What the R-rated Banana Splits movie is doing is making the subtext text. It’s taking the element of extreme horror and ultra-violence and insanity lurking under the surface of so much beloved children’s entertainment —from Wizard of Oz to Babe: Pig in the City — and making it the main narrative thrust. That might seem like a neat trick from the outside but something essential and true gets lost when that happens, even when dealing with something as dopey and disposable as The Banana Splits.

People like to unpack and interpret sexual and violent undertones in entertainment aimed at children themselves. We like to act as makeshift pop culture deconstructionists finding hidden and not so hidden meaning in the art and detritus of our childhoods. Audiences want to figure out for themselves what childhood entertainment is really about, whether that’s drugs (everything Sid and Marty Krofft ever touched, including the Banana Splits, whose sets they designed), sex, violence, politics or trying to win children’s souls for Jesus.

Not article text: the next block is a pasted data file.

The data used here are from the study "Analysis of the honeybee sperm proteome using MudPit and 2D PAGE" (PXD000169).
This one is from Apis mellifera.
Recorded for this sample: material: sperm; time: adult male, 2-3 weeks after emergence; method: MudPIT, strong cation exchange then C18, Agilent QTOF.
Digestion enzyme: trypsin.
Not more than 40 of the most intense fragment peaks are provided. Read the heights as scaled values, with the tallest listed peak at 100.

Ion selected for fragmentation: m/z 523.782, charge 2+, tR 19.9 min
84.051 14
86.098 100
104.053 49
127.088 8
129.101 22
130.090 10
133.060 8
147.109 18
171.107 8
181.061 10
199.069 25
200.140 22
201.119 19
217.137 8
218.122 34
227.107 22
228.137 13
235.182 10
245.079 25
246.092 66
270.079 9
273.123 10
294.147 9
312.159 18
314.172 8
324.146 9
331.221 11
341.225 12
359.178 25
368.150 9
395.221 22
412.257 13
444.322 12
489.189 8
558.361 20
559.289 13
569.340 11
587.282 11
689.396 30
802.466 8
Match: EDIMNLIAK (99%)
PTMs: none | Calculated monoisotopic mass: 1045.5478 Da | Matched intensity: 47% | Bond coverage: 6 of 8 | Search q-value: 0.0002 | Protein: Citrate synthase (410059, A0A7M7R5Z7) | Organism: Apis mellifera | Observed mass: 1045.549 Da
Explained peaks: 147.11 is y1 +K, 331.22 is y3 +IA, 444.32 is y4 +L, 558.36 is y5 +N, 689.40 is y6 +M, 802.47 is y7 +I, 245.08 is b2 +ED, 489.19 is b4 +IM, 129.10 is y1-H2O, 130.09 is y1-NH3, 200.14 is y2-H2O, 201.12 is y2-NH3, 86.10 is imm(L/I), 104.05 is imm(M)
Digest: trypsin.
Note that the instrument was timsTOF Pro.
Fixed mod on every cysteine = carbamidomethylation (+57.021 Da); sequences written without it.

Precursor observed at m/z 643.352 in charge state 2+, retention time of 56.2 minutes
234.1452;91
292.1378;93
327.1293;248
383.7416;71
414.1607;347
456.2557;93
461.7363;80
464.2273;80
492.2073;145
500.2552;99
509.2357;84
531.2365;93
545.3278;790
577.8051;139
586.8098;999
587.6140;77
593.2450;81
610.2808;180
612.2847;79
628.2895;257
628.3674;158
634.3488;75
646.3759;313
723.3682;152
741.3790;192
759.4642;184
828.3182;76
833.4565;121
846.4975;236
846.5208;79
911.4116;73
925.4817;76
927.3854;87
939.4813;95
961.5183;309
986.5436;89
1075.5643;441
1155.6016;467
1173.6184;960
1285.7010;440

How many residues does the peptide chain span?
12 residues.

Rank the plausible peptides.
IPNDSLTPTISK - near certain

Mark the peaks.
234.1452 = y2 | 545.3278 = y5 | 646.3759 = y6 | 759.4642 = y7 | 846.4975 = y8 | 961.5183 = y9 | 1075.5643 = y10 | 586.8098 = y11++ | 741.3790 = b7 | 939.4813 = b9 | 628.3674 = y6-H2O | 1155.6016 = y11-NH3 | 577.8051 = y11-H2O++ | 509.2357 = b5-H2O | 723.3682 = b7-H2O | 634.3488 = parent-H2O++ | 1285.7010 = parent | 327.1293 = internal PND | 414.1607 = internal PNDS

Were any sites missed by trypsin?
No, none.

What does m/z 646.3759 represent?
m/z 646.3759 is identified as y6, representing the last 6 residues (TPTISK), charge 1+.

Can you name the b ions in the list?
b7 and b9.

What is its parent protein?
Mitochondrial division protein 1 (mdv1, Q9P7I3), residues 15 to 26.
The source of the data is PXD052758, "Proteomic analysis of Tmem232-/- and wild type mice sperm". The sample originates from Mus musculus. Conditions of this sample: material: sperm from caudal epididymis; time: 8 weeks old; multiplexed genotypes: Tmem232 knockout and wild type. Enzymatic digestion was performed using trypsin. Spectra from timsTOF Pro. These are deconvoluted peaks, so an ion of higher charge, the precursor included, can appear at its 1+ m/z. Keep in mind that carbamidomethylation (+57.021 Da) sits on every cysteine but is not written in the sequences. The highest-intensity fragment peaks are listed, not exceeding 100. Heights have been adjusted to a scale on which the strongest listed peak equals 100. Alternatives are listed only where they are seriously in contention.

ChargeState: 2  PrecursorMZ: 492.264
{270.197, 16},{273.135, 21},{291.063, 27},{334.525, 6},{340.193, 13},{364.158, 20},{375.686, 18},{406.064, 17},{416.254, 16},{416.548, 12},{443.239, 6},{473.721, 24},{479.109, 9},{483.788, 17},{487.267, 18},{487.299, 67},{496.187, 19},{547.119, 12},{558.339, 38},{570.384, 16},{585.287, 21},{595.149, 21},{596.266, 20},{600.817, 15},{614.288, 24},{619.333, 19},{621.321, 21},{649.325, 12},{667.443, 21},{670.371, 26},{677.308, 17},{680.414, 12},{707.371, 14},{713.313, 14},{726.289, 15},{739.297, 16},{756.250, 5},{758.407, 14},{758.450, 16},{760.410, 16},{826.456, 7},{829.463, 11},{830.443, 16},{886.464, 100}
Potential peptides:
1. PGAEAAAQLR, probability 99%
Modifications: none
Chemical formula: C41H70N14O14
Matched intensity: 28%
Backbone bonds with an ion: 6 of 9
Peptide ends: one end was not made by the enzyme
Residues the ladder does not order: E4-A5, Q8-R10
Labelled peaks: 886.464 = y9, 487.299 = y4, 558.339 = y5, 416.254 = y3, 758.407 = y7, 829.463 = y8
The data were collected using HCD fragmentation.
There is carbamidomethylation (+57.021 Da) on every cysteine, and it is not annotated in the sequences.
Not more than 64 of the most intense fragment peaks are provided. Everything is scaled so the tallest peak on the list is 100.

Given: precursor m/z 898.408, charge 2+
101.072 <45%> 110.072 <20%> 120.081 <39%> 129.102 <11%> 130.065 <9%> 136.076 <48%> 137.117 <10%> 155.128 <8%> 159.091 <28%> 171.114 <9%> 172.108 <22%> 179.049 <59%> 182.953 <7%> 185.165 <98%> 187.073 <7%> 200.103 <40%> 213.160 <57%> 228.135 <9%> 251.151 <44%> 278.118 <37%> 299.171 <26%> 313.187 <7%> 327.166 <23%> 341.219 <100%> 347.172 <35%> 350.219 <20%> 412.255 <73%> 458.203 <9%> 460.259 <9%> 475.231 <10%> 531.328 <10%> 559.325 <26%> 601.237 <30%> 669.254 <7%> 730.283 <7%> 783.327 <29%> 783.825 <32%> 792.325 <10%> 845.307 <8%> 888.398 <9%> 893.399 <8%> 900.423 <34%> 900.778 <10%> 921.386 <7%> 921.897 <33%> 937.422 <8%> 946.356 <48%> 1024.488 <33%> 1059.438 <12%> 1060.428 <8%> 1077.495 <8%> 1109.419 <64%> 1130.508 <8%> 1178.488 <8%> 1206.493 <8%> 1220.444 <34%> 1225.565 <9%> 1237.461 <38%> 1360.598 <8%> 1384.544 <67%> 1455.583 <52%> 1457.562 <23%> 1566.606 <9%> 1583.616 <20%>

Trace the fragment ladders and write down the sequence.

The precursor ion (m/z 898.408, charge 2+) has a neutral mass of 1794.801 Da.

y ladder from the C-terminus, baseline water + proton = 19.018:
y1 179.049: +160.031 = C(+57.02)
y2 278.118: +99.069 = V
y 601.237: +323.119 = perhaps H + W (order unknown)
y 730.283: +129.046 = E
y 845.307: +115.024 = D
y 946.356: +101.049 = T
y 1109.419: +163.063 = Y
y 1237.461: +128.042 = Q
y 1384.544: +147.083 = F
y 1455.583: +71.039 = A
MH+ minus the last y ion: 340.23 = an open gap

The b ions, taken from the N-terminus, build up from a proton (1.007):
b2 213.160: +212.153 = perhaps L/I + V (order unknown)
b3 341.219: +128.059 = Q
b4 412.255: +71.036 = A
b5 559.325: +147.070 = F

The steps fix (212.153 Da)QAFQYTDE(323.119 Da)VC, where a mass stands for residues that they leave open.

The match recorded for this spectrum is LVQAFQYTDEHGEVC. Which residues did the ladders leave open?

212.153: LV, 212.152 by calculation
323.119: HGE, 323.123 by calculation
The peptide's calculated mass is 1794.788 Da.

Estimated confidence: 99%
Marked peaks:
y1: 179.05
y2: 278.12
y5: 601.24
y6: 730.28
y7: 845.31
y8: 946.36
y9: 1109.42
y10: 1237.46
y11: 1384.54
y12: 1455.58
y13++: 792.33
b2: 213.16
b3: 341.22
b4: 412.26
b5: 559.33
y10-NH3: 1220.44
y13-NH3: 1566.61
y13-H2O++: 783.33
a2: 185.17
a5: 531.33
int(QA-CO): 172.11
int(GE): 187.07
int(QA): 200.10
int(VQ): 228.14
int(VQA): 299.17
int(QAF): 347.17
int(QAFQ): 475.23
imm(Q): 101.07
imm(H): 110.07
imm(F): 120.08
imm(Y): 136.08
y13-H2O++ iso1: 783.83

Take the aforementioned Babe: Pig in the City. It’s radical and wildly subversive precisely because it began from such a place of innocence and sweetness, as the sequel to a beloved instant family classic that conquered the world, yet took the saga of poor Babe, Christ figure and perpetual sufferer, in such an unexpectedly brutal, yet somehow still G-rated direction. Because, if you overtly crossed the Babe series with Saw franchise and made the second film Babe 2/Saw 6: Going H.A.M, a hard-rated gore-fest about what happens when Babe meets Jigsaw in a very nasty part of the city and finds himself playing a series of sadistic games in a bloody quest for survival; you’ve crassly ruined what made the David Lynchian sequel so special, unexpected and beloved.